If you want this year to be different and you want your partners to look at their goals as realistic targets—you need to involve them in the process and apply a little science in the development of them. When setting partner goals this year, consider the process below—these steps will enable you to build realistic, achievable, and measurable goals for each partner:
Step 1: Pull the client run sheet for each partner with last years’ billings listed.
Step 2: Ask each partner to identify clients who have left, clients who will have lower billings than last year, and one-time project revenue that will not repeat. Subtract this number from the total.
Step 3: Then, ask your partners to identify new clients that have already signed on for next year, clients who have higher billings than last year, clients with higher planned billings due to a boost in realization, and pre-sold special projects or other new revenue known for the coming year. Add this number to the total.
Step 4: Now, consider that you will lose a few clients in the coming year. If you can use any science to determine this number (such as the average percent of billings lost per year due to unplanned client attrition) you will have a stronger final number. Subtract this number or percentage from the total.
Step 5: Then, figure in any rate increases you plan to implement. Add this number or percentage to the total.
Step 6: Finally, if you have any firm-wide initiatives that would generate a boost in billings by increasing realization or other metric that would affect the per partner or total billings, figure that increase into the equation.
NOTE: Hopefully at this point, you are not too far in the hole. I’ve seen many cases where a partner needs to find a significant amount of new revenue just to stay even with last year. This is where the “a-ha” moment usually hits. In Brandon’s case above (where the managing partner tasked him with $25K in new revenue) he may find that he needs to find $15K of new revenue just to stay even with last year, making his actual goal $40K in new revenue to have a net growth of $25K.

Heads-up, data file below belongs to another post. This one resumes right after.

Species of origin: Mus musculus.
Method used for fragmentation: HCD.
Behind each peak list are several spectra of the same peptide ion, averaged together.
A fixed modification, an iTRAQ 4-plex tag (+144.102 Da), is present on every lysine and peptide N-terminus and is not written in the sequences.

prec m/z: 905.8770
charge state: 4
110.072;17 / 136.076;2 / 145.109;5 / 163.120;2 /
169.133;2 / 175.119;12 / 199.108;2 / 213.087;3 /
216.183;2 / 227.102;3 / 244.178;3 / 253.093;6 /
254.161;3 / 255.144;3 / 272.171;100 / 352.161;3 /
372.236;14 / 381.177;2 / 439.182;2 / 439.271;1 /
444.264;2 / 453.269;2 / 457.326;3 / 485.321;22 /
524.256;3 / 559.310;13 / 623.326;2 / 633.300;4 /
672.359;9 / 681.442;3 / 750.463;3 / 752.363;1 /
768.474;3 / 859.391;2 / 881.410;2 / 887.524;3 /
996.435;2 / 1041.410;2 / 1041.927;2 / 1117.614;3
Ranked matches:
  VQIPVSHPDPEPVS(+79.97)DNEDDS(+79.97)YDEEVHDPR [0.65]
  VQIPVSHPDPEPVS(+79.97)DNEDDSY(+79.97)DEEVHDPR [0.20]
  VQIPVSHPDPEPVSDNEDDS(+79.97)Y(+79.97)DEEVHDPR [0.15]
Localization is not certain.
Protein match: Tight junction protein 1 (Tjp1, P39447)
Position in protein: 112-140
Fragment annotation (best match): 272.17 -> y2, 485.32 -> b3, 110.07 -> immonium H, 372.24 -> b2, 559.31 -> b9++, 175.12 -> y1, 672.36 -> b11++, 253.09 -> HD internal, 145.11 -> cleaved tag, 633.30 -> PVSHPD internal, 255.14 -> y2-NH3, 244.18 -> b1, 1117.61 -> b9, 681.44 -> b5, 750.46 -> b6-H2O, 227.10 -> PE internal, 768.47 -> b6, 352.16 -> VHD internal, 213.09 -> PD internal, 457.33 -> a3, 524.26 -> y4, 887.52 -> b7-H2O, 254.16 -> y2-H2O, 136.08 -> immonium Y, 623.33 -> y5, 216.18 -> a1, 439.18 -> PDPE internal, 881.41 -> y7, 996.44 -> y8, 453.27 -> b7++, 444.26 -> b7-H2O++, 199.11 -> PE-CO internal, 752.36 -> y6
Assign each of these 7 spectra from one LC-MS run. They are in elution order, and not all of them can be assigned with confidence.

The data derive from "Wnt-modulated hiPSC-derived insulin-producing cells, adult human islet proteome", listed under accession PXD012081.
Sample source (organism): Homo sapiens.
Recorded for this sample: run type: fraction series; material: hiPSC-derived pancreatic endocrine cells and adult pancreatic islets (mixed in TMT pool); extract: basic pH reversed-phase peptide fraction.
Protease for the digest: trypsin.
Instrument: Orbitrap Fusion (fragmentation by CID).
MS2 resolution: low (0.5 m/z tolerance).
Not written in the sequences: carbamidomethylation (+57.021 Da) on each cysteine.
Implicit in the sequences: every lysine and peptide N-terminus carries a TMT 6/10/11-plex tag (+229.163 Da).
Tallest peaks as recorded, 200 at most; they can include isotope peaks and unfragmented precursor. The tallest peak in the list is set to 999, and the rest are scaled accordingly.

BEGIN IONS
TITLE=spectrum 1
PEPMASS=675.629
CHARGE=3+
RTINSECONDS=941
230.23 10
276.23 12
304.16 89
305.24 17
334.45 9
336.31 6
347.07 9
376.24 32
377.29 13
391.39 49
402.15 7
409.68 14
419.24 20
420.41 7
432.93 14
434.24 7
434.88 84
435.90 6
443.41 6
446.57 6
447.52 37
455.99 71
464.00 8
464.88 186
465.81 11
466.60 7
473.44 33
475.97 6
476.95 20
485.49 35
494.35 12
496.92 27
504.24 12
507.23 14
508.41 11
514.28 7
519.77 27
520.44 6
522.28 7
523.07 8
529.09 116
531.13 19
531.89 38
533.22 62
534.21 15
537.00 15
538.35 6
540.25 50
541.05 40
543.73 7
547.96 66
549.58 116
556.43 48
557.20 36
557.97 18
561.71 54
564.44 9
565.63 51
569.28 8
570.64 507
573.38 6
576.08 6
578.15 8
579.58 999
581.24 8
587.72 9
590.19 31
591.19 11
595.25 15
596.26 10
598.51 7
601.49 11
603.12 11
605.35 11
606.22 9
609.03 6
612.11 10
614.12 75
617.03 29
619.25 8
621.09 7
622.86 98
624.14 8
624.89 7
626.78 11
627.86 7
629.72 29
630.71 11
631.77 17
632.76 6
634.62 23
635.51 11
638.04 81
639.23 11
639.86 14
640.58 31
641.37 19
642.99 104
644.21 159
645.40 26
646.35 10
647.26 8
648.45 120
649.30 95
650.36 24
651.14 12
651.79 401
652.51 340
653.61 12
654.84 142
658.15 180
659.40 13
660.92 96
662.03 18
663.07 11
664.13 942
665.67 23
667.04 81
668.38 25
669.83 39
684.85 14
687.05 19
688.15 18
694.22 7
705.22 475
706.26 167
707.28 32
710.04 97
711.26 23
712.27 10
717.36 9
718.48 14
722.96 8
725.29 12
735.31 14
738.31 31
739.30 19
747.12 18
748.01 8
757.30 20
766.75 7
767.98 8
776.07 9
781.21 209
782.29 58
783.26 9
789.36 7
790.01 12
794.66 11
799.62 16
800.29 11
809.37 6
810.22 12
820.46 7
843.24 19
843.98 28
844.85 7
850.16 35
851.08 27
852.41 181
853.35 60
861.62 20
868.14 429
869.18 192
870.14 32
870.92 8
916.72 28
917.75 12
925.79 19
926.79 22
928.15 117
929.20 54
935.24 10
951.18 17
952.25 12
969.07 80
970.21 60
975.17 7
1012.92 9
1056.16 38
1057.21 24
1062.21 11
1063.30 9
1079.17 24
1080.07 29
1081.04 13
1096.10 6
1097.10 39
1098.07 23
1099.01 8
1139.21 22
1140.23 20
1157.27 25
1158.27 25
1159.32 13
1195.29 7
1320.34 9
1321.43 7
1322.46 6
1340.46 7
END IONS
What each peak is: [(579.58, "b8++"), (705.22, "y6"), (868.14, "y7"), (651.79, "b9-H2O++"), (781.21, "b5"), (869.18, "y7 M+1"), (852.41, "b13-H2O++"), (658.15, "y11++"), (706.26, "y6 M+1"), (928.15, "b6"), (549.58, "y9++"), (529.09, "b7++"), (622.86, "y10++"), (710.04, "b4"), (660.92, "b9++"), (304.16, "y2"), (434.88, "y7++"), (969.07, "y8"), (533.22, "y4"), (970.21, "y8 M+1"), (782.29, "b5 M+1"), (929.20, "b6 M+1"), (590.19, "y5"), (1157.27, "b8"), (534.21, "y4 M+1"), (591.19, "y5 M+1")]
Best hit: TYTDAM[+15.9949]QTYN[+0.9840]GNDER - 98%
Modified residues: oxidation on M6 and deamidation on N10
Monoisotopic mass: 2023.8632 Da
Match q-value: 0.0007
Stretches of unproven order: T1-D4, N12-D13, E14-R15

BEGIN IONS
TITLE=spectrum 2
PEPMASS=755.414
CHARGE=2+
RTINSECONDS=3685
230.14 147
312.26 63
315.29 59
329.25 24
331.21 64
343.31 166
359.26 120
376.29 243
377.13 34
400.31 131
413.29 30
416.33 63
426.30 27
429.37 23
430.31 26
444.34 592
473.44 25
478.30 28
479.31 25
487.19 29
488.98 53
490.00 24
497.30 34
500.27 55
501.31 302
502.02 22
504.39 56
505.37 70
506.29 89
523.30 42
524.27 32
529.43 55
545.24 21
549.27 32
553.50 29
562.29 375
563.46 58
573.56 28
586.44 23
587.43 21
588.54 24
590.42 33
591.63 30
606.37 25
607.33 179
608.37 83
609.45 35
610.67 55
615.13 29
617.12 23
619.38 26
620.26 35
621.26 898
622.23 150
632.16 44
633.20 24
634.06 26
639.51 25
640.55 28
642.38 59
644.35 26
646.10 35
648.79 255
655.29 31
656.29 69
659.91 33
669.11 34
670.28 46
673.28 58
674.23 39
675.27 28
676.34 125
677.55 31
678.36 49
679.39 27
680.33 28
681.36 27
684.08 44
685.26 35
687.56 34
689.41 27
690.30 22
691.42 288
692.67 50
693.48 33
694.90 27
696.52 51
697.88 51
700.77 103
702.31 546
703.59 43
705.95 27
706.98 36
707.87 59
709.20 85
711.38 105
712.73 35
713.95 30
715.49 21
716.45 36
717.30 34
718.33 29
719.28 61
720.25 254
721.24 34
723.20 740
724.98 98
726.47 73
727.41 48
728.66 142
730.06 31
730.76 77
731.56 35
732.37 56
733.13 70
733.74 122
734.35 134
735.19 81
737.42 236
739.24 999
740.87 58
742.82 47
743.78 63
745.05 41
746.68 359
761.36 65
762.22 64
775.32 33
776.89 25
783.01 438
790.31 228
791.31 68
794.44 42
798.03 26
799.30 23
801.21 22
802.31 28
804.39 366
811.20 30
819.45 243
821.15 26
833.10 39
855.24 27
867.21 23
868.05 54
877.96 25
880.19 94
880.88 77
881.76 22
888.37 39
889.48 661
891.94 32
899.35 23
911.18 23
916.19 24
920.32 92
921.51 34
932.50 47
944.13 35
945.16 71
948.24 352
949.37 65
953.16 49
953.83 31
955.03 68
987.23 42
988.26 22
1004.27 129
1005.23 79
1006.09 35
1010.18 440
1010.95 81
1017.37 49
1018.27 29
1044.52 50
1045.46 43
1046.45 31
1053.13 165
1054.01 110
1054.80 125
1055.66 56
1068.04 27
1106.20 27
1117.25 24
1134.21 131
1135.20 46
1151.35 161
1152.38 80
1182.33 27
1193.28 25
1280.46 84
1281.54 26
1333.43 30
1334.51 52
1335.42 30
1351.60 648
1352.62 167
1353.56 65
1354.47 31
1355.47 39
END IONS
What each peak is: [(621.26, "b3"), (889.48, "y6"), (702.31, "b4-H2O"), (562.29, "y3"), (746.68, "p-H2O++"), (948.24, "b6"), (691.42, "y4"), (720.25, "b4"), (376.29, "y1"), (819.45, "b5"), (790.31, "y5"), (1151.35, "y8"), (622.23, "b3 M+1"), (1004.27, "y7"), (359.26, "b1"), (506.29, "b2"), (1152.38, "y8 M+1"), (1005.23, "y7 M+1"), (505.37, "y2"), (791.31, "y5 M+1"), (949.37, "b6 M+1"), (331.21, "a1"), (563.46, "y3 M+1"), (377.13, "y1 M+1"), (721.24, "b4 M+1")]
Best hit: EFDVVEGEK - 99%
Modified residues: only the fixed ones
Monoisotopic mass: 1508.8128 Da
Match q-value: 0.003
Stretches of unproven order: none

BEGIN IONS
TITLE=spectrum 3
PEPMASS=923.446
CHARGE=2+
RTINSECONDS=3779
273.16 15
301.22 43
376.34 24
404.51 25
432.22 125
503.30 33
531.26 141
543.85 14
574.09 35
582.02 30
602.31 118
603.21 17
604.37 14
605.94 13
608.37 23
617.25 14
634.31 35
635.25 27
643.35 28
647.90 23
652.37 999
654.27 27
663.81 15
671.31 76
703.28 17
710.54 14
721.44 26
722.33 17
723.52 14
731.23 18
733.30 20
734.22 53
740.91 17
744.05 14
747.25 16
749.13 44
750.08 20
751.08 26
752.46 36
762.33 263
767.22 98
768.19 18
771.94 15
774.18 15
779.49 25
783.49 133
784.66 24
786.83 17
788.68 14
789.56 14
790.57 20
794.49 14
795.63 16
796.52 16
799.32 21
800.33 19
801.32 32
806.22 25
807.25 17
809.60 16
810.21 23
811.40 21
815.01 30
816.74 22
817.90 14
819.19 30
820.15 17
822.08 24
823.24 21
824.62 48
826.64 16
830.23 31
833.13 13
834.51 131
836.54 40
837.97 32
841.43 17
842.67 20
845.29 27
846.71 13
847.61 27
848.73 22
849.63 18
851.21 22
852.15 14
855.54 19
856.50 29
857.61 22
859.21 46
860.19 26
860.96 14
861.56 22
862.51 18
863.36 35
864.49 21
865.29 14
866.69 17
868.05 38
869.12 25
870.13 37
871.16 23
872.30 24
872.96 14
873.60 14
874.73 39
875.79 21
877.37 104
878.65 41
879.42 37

Step 7: Based upon the result of the calculation to this point, add a reasonable growth goal percentage or number to this total, and NOW you have a realistic and scientific goal to work from.
Step 8: Manage and measure success toward goal.
Take each goal and divide it into 12 and you have a monthly goal that will feel more achievable, and easier to measure against. Host a meeting with each partner monthly to discuss their progress toward goal. This will help you spot problems early, offer assistance and help in achieving their targets, and reassess the goal, if necessary, along the way. If you’re interested in seeing some of this science cross the chasm from concept to hard form, feel free to contact me for a sample worksheet that you can use to set individual goals for your partners.
Make this the year that your goals are met. Add a dash of science, involve your partners in the goal setting process, arrive at realistic and achievable goals, and measure and manage them to attainment.
Art Kuesel, director of practice growth and marketing consulting services for Koltin Consulting Group, helps CPA firms across the country hone and maximize their growth plans, build effective marketing and sales efforts, coach partners and managers to greater success and add revenue to the top line. Koltin Consulting serves CPA, law and financial advisory firms with strategic growth, M&A services, executive recruiting and management consulting services. Art can be reached at 312-662-6010 or email@example.com.